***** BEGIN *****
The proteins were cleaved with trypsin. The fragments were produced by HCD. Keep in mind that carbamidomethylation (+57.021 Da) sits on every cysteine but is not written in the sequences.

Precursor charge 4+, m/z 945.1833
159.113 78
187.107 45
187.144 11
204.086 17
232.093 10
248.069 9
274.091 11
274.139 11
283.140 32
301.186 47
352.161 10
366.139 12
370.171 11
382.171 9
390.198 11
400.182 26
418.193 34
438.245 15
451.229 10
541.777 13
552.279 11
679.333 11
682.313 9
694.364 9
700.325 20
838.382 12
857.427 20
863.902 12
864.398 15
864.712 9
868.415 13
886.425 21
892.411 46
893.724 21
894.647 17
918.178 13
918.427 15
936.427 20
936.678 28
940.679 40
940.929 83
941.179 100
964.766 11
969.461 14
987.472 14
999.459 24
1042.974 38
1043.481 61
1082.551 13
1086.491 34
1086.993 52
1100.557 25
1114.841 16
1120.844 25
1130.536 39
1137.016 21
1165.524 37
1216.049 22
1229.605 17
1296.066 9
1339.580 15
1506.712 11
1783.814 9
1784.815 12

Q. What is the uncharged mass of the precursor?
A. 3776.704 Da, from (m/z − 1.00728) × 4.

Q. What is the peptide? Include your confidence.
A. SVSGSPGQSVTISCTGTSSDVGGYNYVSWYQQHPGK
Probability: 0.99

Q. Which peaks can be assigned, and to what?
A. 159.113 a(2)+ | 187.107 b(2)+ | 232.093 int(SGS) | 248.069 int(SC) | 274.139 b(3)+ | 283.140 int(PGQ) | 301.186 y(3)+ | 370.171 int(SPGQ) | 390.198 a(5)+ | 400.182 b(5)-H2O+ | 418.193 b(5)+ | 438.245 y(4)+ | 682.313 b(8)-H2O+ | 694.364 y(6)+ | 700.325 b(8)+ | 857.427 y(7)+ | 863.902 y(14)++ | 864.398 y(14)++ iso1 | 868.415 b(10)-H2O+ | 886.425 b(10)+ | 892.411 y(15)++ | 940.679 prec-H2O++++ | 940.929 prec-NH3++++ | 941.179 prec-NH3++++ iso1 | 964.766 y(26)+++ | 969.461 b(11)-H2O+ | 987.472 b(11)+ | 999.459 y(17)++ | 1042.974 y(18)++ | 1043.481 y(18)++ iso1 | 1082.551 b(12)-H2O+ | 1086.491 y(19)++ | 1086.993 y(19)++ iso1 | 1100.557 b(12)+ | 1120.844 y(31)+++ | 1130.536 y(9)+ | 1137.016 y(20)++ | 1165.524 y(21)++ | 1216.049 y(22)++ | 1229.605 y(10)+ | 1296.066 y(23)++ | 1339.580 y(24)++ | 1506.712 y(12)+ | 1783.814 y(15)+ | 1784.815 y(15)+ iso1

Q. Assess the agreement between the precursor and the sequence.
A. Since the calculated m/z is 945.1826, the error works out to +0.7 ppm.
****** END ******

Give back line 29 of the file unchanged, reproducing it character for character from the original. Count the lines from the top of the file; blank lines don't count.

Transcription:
857.427 20